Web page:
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ApRES on Thwaites Glacier

A map of ApRES point and polarmetric sites along Thwaites Glacier, showing our traverse route for the 2022-23 field season.
Thwaites is one of Antarctica’s most rapidly changing glaciers, losing mass (ice) at a rate of ~50 gigatons per year. In 2017, the International Thwaites Glacier Consortium began, bringing together 8 project teams across disciplines and countries to study the past, present, and future of this region.

In 2022-2023, as part of the G.H.O.S.T. team, I took ~250 phase-sensitive radar (ApRES) measurements along a 200 km transect running up the center of Thwaites. Over the course of 11 working days, we traveled by pisten bully and skidoo upglacier to obtain point and polarmetric ApRES measurements.
Collaborators: Andrew Hoffman, Knut Christianson, Florian Koch, Ole Zeising, Catrin Thomas, Peter Young, Dave Jamison, Louise Borthwick, Rebecca Pearce, Jonny Kingslake, and the rest of the G.H.O.S.T. team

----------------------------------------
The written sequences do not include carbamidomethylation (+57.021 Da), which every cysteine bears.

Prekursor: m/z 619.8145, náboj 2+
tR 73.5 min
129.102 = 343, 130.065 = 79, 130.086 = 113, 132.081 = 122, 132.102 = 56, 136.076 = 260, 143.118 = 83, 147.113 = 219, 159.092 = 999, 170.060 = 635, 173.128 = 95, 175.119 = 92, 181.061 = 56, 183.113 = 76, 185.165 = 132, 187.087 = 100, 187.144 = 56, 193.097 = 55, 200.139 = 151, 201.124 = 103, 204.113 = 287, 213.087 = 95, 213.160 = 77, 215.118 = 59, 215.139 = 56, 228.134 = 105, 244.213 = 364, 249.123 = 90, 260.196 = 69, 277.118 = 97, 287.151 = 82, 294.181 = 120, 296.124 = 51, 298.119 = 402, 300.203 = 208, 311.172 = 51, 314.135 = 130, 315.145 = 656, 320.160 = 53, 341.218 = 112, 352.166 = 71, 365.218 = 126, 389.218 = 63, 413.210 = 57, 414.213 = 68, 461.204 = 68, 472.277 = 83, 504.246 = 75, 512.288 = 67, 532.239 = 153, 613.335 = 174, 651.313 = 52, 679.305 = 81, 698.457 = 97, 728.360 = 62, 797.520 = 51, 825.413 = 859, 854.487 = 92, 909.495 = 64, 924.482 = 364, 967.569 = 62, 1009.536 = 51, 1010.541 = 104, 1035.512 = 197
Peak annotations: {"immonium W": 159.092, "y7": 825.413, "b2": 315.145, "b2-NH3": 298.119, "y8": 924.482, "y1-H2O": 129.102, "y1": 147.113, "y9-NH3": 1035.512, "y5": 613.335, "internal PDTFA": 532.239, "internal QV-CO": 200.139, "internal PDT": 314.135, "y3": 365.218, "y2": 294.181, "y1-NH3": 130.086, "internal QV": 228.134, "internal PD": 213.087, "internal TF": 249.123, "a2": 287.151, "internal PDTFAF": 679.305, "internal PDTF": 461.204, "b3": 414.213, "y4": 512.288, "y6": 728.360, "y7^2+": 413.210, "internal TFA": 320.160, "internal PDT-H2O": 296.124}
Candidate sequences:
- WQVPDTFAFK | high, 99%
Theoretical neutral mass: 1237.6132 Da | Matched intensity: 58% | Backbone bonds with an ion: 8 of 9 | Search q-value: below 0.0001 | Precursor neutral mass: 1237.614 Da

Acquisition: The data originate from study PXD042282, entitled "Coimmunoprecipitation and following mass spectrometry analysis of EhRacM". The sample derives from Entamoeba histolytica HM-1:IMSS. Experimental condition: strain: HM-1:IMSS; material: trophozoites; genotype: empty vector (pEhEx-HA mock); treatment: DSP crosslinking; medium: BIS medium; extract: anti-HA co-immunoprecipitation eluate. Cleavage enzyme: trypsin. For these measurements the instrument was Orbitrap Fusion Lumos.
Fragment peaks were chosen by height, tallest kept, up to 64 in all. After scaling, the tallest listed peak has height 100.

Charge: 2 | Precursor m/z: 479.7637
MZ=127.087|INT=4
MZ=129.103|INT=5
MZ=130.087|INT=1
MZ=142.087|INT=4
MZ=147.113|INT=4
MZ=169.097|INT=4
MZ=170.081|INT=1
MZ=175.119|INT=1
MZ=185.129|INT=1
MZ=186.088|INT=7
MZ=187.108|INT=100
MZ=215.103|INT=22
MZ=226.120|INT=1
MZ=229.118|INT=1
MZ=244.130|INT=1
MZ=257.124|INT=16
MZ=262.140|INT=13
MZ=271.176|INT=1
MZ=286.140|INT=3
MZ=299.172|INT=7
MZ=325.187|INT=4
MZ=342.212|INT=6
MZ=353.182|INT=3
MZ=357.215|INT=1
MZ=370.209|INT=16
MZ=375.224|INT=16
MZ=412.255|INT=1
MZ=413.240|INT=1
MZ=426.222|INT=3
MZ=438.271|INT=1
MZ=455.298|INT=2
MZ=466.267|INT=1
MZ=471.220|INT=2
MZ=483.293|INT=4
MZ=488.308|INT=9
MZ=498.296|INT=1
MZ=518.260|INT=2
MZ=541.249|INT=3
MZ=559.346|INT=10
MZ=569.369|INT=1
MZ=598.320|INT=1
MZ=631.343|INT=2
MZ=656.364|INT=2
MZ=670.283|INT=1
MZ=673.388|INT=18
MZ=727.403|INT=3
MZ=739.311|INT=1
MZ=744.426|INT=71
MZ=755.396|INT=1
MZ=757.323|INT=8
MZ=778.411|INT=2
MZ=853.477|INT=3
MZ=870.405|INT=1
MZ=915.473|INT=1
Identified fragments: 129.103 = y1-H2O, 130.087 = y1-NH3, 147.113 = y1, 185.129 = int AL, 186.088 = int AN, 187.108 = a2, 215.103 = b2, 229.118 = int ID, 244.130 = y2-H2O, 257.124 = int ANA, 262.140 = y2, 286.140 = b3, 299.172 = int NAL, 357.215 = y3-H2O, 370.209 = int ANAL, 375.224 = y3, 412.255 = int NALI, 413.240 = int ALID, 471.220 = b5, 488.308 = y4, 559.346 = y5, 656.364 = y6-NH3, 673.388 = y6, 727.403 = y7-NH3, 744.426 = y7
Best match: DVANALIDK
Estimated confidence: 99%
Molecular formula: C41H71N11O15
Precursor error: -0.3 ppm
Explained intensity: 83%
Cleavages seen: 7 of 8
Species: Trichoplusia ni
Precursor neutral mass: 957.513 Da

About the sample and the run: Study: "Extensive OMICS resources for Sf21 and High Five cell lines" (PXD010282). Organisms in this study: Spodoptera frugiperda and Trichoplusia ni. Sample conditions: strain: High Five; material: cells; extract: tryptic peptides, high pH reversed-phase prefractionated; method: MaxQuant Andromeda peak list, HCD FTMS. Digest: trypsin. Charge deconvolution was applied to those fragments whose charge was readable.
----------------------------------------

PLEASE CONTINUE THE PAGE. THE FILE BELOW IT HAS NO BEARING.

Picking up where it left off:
Point measurements, repeated from one year to the next, allow us to calculate the englacial strain rate. The englacial strain rate tells us how the glacier is stretching or squashing in the vertical, which gives us some information about how it is responding to stresses like bed topography. We will repeat the first season’s point measurements in 2023-2024.

Polarmetric measurements show us the ice fabric. A glacier is made up of ice crystals, water molecules frozen into a hexagonal crystal lattice. As the glacier undergoes various stresses - gravity pulling it down, snow falling on top - the ice crystals rotate in response. The bulk orientation of these ice crystals is called the ice fabric. The ice fabric records the history of stress undergone by the ice, and affects the ice’s current visocsity (how easily it flows given a force in a particular direction) and permittivity (how easily the ice allows radio waves to pass). By turning the antennas to send out polarized waves along orthogonal planes, we can reconstruct the ice fabric, which we can use to inform glacier models.

Continuous measurements require the ApRES to be left for extended periods, and allow us to measure how englacial strain rates (including firn densification) and subglacial conditions change over time.  In collaboration with Knut Christianson and Andrew Hoffman, we buried two ApRES over Subglacial Lake 142 and a third at Lower Thwaites Camp, and will collect them in the 2023-24 season.